When I worked for a power company, it was my job to make sure people were not in the dark — literally. When people were out of power, we figured out why: A snowstorm drizzled ice onto power lines; or someone had crashed into a utility pole; or a squirrel climbed onto the lines not knowing that its tail could act as a very nice conductor.

Yet when people called the power company, the customer service representatives often kept callers in the dark — figuratively and literally. The reason was, and often still is, because the industry can’t always answer the question, when will my lights be back on?

Why is that? It’s because the utilities themselves don’t have enough information.

The problem isn’t an overall lack of data. Lots of people have lots of information. The problem is that not everyone in the power company has complete awareness of what’s going on in real time. Someone might have a pretty good insight into grid damage. Others might know where the crews are deployed. An entirely different group might know if they have material on hand to fix the issue. Eventually the power company will have the answer. But when the customers call, the utility just doesn’t have the right processes in place to gain complete awareness right away.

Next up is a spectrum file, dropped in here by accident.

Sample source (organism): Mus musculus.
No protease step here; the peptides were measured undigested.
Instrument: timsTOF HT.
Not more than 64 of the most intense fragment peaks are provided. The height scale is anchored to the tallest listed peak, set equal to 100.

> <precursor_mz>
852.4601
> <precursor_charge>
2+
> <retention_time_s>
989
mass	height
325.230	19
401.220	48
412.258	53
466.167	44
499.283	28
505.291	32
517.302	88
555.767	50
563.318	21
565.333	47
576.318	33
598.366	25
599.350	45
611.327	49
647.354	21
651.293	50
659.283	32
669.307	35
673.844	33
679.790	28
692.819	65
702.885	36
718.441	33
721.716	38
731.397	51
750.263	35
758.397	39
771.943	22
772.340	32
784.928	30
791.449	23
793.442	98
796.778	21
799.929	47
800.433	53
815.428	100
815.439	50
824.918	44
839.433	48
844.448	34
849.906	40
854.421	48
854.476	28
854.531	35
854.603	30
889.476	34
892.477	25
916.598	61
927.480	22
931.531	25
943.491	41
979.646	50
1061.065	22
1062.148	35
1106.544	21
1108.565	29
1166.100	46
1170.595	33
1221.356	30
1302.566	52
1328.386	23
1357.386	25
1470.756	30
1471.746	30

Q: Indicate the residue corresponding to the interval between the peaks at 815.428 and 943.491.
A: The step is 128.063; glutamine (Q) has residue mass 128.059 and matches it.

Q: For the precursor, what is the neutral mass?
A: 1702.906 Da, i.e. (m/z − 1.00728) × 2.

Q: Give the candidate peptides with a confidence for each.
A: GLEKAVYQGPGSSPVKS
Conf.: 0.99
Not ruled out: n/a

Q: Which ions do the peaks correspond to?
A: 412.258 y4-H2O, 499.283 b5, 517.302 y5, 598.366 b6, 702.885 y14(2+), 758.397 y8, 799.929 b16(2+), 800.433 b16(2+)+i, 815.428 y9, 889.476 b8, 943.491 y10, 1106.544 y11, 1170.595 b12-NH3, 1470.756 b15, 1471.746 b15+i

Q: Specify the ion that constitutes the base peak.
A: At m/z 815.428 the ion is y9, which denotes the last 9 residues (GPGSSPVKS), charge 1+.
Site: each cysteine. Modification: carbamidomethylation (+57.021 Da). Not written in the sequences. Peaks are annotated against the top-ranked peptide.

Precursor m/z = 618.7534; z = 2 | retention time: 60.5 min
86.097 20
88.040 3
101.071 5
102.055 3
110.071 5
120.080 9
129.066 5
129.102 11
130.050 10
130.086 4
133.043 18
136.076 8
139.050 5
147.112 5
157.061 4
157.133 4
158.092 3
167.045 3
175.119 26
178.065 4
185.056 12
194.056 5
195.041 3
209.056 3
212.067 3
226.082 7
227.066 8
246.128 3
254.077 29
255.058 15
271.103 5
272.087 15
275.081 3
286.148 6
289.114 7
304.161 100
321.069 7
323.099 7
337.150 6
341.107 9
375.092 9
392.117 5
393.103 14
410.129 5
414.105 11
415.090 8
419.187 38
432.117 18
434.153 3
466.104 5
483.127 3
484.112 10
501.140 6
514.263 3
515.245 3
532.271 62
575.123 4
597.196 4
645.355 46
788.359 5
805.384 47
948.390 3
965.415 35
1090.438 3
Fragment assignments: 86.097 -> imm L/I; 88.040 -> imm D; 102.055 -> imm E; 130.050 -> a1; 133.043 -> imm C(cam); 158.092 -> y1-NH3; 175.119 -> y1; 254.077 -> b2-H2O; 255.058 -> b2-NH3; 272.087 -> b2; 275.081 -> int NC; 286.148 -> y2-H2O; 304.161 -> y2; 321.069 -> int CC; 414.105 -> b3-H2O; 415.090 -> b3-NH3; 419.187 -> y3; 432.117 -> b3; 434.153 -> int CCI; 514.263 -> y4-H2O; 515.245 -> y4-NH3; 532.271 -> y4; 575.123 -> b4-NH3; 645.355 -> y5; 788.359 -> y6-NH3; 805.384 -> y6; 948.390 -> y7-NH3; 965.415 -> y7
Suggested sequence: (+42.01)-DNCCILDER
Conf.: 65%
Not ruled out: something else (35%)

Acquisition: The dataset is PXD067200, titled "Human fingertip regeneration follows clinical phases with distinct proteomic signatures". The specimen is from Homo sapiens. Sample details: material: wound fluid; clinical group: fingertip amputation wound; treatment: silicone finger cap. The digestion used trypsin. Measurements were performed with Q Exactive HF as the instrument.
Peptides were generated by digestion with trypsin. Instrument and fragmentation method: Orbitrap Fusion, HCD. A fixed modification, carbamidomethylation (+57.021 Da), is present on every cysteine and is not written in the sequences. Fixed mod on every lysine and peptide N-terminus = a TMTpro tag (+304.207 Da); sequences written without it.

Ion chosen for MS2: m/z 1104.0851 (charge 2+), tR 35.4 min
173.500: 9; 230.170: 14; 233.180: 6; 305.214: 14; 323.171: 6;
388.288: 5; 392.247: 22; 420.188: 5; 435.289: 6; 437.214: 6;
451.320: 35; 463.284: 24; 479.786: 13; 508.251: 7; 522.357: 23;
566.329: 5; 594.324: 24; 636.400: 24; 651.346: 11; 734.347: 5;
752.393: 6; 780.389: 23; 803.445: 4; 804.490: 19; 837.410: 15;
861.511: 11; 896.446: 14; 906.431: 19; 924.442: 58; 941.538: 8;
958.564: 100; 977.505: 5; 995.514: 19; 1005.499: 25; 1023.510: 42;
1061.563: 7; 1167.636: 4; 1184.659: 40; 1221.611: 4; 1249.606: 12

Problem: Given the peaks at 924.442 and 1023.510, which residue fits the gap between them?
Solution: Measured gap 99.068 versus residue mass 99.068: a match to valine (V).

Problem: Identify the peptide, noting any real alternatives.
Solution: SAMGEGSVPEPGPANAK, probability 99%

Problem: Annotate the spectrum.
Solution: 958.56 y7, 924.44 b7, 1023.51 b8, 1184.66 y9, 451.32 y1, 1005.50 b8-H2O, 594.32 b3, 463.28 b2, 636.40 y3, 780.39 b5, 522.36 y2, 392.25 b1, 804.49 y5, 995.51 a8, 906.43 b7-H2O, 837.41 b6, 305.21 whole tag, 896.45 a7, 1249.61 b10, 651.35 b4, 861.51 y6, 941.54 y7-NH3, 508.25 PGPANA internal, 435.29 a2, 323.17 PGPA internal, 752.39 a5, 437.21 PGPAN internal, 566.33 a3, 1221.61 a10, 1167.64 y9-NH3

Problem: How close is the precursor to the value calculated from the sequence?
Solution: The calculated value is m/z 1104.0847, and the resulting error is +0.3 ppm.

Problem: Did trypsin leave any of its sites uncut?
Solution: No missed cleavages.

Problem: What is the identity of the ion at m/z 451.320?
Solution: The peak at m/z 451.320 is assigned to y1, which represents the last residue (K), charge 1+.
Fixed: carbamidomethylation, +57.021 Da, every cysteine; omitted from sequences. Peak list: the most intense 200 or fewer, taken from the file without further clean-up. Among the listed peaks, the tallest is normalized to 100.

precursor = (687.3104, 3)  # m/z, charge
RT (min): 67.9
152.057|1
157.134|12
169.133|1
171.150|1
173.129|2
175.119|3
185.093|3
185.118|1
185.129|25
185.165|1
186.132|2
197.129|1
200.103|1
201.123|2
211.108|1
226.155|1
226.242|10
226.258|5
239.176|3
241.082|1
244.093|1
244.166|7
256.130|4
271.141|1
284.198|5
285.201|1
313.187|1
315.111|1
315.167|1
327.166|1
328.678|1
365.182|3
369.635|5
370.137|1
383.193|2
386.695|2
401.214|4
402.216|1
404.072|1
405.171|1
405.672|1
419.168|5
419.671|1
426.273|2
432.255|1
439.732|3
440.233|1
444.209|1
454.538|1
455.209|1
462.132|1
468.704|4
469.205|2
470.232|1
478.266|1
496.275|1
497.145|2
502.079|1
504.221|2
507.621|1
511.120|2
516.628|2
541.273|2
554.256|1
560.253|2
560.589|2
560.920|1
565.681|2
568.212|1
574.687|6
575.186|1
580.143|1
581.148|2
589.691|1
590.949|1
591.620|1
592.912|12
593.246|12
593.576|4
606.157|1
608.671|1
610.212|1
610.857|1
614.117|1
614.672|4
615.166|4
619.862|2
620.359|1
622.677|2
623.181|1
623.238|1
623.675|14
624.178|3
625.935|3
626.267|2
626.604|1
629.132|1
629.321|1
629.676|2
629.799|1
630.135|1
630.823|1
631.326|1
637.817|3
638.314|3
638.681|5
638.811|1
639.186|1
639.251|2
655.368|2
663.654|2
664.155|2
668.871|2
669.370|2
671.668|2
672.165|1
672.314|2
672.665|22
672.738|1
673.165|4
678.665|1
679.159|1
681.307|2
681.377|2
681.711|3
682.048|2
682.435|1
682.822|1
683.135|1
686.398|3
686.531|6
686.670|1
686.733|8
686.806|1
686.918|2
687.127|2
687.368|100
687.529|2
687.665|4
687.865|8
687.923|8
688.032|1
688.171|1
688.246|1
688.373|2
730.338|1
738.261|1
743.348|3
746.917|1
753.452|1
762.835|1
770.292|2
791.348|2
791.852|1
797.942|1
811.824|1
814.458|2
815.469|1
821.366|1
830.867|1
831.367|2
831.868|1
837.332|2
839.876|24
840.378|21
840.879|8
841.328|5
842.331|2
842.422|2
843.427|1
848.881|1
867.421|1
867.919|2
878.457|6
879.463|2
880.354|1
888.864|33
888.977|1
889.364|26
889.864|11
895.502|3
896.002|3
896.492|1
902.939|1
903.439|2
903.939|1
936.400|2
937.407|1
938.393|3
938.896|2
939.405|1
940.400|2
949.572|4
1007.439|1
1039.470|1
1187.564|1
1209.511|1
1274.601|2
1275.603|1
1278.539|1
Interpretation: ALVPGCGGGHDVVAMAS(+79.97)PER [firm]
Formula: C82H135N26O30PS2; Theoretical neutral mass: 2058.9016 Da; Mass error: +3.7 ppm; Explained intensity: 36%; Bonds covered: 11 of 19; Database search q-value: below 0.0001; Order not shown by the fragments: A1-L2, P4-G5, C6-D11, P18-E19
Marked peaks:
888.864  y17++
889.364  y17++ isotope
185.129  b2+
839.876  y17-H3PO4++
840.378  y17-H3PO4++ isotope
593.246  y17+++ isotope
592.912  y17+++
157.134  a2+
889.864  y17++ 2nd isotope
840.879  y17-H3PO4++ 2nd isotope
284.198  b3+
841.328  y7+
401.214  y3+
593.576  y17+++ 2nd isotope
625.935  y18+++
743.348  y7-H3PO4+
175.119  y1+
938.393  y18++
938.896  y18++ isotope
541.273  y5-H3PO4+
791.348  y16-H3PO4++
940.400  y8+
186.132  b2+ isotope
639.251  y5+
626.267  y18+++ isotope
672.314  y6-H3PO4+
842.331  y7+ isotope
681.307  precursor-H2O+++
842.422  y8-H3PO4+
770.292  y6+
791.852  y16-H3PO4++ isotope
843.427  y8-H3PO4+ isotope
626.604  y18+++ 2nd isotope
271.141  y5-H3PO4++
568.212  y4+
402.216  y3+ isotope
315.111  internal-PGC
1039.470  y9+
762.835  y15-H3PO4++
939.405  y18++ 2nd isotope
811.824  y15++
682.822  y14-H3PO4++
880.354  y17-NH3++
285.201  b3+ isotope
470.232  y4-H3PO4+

In cases of widespread power failure, electric utilities need lots of information — and fast. They have some information. Advanced metering infrastructure (AMI automated meters), for instance, can link to the advanced distribution management system (ADMS) to paint a clear picture of how many customers are out of power and where they are located. However, the utility still can’t answer that simple yet profound question, when will my lights be back on?

It’s All about Awareness

During outage events, power companies have to answer another simple question, what’s going on right now?

To apply Sinek’s philosophy, the more information — about the damage, conditions on the ground, location of hazards and field crews, weather, flooding, downed trees, customers without power — the better. Sinek agrees that the faster the power company gets that information, the better.

Automated vehicle location (AVL) systems tell the utility where all the trucks are at a given time. OMS reports detail about who doesn’t have power and even provide analyses of probable damaged locations. Weather services give forecasts and accurate assessment of weather. Real-time storm gauges provide flood information. Satellite systems deliver real-time imagery. And customers Tweet about the outages faster than Kanye West can type out his latest 140-character Twitter rant.

Making Sense of the Information